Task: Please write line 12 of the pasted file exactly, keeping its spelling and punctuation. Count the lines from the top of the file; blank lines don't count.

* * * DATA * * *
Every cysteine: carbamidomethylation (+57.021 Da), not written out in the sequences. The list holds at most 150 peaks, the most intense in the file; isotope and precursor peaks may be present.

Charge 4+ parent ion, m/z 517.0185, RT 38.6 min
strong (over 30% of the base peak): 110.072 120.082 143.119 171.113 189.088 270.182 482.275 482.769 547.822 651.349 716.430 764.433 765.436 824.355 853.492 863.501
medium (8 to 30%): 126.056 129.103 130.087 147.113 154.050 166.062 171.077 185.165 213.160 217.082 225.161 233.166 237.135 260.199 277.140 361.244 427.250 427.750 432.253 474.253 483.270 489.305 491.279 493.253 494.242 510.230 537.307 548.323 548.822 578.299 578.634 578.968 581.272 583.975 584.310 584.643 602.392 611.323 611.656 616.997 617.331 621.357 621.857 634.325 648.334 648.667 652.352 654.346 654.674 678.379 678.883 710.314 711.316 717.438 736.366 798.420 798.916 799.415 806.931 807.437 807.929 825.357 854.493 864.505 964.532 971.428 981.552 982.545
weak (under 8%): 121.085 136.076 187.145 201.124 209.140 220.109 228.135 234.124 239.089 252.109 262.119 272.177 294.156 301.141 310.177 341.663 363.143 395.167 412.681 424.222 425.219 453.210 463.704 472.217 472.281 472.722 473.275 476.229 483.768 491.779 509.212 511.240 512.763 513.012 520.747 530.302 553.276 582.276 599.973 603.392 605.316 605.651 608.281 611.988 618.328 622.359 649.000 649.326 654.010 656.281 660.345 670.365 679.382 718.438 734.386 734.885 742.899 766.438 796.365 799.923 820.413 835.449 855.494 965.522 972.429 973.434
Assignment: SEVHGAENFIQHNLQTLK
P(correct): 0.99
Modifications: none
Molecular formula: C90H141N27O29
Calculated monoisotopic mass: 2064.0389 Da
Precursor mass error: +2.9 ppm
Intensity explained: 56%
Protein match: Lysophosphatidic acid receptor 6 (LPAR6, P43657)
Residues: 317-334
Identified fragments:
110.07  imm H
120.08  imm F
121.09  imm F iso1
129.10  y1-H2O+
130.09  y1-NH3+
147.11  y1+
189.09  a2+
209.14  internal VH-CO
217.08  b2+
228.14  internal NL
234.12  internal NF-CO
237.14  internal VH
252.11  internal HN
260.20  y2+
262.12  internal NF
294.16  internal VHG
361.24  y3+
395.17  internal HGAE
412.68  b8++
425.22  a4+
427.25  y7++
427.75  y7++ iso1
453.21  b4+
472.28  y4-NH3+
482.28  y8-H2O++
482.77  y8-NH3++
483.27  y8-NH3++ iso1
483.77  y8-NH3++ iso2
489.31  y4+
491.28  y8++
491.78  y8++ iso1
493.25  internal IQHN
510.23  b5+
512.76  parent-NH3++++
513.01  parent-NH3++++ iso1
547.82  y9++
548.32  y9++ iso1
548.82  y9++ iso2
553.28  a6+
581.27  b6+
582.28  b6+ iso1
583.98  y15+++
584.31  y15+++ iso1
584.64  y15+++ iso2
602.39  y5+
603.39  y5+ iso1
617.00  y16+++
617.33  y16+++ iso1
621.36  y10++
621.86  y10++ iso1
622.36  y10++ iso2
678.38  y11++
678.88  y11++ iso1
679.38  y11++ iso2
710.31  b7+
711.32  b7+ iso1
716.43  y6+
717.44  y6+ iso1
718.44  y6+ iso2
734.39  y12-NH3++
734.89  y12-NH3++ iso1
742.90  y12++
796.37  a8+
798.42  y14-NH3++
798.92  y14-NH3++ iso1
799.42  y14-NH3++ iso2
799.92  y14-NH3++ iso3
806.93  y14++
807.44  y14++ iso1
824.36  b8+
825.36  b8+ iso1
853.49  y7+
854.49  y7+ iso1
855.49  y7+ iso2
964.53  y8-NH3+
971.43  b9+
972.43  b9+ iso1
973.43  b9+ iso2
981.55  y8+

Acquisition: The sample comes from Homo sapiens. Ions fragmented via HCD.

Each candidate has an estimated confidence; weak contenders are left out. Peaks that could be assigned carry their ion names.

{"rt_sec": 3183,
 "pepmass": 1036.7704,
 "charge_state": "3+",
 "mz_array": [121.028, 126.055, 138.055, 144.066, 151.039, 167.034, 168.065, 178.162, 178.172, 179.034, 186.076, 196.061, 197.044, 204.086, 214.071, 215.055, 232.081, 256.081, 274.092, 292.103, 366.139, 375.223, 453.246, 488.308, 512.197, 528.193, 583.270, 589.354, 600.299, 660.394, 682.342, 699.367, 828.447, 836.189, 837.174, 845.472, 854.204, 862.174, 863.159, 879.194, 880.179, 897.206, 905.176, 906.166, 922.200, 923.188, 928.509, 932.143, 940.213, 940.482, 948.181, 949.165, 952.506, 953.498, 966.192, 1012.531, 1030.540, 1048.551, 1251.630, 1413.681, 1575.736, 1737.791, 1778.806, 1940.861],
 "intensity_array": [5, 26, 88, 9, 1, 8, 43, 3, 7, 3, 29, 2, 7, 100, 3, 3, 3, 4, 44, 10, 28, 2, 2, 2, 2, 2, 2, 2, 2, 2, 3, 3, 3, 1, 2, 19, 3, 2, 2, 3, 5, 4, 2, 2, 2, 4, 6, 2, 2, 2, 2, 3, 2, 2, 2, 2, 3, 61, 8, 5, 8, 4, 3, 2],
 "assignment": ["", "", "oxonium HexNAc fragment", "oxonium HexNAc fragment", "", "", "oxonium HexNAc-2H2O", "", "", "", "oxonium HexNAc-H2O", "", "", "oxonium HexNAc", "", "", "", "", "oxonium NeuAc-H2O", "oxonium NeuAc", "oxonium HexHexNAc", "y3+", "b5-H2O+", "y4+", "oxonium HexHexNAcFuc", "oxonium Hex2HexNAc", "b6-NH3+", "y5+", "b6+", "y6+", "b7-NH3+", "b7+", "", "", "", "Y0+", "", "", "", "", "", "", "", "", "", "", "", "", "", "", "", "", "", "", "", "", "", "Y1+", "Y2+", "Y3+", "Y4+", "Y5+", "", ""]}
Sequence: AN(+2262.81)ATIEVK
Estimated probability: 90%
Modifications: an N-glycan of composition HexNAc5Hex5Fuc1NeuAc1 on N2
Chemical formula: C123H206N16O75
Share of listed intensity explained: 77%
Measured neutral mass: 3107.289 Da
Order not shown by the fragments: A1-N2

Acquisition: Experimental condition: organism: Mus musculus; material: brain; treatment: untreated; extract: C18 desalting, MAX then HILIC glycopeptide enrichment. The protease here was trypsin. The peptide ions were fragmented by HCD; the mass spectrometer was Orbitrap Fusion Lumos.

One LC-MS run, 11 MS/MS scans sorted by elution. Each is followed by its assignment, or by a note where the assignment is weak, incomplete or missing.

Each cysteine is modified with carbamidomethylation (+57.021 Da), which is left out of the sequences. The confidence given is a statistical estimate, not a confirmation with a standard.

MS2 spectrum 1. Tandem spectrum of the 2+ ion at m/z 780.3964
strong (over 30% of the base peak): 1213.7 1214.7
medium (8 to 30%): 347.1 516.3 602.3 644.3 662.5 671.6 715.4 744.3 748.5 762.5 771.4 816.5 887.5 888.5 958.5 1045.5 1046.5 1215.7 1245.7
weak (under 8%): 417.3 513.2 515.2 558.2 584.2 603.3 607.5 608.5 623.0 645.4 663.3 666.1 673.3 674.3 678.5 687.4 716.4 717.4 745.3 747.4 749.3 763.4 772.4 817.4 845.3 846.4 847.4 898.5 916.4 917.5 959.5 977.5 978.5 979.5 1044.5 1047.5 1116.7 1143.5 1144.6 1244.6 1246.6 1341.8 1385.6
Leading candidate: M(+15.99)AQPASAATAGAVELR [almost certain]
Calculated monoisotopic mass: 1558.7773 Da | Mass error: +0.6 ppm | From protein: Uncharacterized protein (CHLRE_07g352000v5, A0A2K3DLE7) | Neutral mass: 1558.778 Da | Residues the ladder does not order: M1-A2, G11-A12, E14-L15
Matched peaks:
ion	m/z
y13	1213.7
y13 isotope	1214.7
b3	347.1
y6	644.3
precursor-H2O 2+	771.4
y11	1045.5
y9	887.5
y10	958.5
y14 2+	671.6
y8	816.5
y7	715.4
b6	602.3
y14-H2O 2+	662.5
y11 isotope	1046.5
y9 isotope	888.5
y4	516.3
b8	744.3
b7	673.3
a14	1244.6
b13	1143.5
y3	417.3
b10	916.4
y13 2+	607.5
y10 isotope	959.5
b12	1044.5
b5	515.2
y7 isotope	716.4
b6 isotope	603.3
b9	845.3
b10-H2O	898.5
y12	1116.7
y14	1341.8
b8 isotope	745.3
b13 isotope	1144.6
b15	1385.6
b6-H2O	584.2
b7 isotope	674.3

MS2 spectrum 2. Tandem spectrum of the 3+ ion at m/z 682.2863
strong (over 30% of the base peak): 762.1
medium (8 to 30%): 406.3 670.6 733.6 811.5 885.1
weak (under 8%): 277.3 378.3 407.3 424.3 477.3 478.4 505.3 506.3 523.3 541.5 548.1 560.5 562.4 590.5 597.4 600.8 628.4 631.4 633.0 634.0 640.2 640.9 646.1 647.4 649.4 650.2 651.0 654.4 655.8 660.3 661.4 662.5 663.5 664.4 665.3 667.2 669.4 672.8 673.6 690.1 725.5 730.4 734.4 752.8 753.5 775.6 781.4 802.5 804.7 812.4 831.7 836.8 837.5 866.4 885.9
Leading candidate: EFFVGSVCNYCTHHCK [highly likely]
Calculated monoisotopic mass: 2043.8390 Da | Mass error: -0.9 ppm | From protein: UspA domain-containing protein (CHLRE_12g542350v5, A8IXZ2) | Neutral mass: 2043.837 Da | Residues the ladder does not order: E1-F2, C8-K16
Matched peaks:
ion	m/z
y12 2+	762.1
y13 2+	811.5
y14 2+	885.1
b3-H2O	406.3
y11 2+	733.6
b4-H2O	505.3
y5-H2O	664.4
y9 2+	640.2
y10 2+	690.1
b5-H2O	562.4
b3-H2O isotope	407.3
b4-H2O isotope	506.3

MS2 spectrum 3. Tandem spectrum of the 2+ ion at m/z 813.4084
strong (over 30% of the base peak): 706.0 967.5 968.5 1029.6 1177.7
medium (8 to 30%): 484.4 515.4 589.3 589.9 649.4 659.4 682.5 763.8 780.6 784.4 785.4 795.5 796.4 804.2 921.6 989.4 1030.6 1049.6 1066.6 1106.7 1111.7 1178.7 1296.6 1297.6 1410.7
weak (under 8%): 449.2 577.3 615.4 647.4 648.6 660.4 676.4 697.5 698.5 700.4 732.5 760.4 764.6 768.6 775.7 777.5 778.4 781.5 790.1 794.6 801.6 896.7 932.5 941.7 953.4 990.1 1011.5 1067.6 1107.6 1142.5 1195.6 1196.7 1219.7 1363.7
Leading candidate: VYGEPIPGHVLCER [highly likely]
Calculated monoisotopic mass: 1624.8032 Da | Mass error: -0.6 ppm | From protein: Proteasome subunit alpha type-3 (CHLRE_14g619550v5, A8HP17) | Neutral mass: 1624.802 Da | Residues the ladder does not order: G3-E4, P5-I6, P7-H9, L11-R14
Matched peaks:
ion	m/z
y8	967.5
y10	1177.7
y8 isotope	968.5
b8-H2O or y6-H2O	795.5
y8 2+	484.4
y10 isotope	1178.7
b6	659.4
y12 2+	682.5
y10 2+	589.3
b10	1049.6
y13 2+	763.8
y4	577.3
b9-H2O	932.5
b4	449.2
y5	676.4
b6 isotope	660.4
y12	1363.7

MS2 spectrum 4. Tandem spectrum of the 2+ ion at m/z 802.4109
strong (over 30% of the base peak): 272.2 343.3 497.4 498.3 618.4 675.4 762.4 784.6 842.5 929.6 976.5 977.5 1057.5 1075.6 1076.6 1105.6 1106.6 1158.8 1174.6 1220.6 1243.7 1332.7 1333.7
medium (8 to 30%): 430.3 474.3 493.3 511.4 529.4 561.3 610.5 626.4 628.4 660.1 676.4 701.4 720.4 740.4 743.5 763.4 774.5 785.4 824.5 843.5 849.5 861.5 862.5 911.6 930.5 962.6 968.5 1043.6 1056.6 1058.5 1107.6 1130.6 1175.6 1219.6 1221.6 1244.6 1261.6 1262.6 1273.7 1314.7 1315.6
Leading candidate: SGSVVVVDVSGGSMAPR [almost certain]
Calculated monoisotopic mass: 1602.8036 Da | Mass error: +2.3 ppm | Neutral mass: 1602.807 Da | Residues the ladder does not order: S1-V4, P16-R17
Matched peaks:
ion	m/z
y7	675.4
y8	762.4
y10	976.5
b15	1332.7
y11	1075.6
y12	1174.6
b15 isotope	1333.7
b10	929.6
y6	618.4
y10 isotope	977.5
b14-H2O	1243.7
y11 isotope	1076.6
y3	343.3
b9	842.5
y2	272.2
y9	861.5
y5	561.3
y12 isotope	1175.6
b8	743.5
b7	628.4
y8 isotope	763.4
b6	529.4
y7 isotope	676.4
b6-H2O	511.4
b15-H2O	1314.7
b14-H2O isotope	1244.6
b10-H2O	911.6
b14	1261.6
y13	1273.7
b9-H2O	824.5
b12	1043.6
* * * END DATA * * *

Intensity explained: 56%